Consciousness, Language, and Self proposes that the human self is innately bilingual. Conscious mind includes two qualitatively distinct mental processes, each of which uses the same formal elements of language differently. The "mother tongue," the language of primordial consciousness, begins in utero and our second language, reflective symbolic thought, begins in infancy.
Michael Robbins describes the respective roles the two conscious mental processes and their particular use of language play in the course of normal and pathological development, as well as the role the language of primordial consciousness plays in adult life in such phenomena as dreaming, infant-caregiver attachment, creativity, belief systems and their effects on social and political life, cultural differences, and psychosis. Examples include creative persons, extreme political figures and psychotic individuals. Five original essays, written by the author's current and former patients, describe what they learned about their aberrant uses of language and their origins.
This book sheds new light on several controversies that have been limited by the incorrect assumption that reflective representational thought and its language is the only conscious mental state. These include the debate within linguistics about whether language is the expression of a hardwired instinct whose identifying feature is recursion; within psychoanalysis about the nature of conscious and unconscious mental processes, and within cognitive philosophy about whether language and thought are isomorphic.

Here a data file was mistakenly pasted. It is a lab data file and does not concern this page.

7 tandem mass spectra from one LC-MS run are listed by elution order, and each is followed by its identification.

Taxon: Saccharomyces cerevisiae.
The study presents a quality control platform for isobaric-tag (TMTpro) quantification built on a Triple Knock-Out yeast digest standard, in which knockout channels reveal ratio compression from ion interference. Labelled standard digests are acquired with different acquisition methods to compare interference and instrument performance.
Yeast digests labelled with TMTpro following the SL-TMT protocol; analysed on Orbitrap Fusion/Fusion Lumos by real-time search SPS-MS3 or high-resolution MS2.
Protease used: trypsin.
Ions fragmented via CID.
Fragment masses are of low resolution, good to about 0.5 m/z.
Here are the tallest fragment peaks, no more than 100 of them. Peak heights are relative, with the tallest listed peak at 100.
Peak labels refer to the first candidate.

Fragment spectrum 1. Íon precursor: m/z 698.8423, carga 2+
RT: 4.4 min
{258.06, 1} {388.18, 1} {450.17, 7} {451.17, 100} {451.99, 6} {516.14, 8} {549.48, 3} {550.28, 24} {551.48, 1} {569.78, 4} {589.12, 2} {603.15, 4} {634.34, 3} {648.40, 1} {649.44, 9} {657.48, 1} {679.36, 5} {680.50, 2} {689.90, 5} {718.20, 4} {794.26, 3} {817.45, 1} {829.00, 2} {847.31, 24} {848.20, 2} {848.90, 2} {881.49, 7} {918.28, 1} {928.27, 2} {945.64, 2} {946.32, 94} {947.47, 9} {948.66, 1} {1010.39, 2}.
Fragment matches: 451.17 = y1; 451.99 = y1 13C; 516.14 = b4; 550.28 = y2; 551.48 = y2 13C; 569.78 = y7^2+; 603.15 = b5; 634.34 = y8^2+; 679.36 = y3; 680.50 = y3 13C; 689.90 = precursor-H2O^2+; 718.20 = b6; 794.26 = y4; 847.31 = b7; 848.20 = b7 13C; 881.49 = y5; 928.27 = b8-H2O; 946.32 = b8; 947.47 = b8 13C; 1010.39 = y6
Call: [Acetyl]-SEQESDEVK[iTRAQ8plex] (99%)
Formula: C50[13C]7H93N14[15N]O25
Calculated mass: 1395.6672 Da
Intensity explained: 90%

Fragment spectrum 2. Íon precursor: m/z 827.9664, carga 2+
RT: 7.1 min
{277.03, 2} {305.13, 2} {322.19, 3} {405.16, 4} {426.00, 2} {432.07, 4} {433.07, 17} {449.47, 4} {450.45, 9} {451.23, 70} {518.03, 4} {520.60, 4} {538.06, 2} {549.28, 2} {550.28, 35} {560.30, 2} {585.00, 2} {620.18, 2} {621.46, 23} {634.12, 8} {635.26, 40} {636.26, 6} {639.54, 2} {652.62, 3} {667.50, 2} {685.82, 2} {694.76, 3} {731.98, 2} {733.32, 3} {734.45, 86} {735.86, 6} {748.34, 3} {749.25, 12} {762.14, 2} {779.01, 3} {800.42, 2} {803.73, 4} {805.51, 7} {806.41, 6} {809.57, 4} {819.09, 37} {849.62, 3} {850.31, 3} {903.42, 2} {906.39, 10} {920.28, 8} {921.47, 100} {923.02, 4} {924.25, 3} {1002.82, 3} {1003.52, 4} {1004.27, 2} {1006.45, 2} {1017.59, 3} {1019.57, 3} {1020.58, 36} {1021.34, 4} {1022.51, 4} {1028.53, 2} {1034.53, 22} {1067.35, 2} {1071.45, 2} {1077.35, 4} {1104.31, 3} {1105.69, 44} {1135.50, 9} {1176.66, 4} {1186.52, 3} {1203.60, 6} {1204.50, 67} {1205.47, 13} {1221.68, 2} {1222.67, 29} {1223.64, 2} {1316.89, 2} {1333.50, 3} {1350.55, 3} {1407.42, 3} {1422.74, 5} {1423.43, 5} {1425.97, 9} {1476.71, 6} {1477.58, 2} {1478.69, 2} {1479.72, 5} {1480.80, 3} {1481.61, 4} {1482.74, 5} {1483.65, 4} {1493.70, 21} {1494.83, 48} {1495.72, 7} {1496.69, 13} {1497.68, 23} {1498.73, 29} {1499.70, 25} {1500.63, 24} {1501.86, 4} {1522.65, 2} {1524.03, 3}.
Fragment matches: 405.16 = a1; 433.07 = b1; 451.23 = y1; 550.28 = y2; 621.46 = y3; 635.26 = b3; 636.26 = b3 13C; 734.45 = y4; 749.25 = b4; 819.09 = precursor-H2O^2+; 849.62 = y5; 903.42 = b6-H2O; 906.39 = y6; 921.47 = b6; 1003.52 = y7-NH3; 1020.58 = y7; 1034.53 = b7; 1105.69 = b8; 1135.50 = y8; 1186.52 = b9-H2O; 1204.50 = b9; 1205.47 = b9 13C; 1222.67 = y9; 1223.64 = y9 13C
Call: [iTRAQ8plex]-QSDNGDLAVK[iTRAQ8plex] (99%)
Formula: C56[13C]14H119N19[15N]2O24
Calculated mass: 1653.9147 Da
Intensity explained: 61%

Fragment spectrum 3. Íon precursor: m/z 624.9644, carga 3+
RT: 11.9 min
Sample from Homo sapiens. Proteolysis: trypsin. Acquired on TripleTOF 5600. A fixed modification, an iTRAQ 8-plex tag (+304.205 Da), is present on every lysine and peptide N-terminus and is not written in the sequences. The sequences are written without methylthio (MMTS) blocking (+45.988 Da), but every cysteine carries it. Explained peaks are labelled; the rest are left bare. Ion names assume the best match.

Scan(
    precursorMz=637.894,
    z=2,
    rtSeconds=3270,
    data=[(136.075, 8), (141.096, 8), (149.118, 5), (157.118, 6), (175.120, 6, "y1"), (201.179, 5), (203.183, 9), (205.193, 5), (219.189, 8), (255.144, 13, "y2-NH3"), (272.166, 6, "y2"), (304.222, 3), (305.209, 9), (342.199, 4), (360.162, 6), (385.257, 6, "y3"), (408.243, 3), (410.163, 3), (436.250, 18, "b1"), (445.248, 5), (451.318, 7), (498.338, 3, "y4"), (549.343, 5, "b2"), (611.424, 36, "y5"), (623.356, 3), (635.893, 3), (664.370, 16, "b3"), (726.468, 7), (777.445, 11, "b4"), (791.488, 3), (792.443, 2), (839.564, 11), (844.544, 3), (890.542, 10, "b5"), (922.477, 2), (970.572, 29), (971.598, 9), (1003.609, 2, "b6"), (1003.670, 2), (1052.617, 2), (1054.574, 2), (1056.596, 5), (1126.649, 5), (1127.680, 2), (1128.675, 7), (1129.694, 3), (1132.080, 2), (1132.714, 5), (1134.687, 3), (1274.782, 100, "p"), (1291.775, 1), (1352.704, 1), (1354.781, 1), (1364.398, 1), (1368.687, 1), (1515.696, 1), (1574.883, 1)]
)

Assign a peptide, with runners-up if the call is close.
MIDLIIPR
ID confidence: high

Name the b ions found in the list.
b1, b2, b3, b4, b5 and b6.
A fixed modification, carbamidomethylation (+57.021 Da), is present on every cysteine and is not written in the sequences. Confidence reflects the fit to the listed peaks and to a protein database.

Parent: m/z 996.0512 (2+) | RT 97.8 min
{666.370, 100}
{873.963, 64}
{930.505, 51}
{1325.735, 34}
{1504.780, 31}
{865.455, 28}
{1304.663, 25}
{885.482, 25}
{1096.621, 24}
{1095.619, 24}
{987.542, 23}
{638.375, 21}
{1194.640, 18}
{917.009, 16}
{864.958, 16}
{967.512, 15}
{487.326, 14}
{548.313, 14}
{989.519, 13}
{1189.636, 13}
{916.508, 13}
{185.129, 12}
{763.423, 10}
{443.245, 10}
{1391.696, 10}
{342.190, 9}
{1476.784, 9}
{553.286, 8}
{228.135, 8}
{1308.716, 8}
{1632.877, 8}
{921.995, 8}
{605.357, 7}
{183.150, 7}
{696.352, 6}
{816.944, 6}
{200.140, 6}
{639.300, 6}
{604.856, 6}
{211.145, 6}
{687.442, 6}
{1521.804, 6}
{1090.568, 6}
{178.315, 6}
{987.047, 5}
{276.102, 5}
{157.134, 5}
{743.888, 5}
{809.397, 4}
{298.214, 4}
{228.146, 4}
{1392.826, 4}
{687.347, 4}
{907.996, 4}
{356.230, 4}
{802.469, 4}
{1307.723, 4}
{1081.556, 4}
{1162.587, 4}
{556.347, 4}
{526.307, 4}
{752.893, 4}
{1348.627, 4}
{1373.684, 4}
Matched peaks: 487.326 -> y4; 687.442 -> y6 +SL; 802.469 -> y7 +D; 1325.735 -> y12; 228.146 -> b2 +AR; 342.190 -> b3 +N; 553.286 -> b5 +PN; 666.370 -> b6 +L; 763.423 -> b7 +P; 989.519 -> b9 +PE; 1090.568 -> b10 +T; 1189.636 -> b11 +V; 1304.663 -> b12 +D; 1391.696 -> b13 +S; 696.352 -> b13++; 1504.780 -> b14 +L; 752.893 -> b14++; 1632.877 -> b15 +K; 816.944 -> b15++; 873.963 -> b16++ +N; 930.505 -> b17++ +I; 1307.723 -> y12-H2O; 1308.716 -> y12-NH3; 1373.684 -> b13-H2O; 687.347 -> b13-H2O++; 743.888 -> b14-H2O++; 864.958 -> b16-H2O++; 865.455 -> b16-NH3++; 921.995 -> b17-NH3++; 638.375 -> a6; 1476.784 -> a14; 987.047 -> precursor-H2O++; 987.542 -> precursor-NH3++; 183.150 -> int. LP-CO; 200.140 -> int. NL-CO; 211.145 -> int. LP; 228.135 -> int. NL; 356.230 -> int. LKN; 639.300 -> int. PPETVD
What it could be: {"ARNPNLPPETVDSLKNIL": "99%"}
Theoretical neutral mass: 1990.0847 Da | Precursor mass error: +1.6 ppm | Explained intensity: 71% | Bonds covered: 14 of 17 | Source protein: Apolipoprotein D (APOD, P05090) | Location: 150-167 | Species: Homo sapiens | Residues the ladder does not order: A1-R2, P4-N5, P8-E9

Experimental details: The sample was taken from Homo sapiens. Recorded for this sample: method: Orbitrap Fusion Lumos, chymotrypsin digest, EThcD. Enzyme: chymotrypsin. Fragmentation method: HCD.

Consciousness, Language, and Self will be of great value to psychoanalysts, as well as students and scholars of linguistics, cognitive philosophy and cultural anthropology.
Michael Robbins is a psychoanalyst and was formerly professor of clinical psychiatry at Harvard Medical School and the University of California San Francisco. He is a member of the American and International Psychoanalytic Associations. His previous books include Experiences of Schizophrenia, Conceiving of Personality, and The Primordial Mind in Health and Illness: A Cross-Cultural Perspective.
Preface; Introduction: The lay of the land; Chapter 1 Language and the sense of self Chapter 2: Two conscious mental processes and their languages Chapter 3: Theoretical background of the problem of mental process and consciousness Chapter 4: Fundamental manifestations of primordial consciousness: dreaming and the languages of mother-infant bonding Chapter 5: The relation of mental process and language: The controversy within linguistics Chapter 6: The relationship of language to thought and the sense of self Chapter 7: Belief systems and other everyday phenomenology of primordial consciousness and its language Chapter 8: Primordial consciousness, language, and cultural differences Chapter 9: Emergence of the bilingual sense of self during the attachment phase Chapter 10: What characterizes language aberration? Chapter 11: Language aberration in relation to pathology of early attachment Chapter 12: Clinical methodology and data/Patient essays Chapter 13: Caroline: Schizophrenese Chapter 14: Jane Chapter 15: Charles Chapter 16: Lisabeth Chapter 17: Jacob Chapter 18: Our languages and our selves: Discussion and conclusion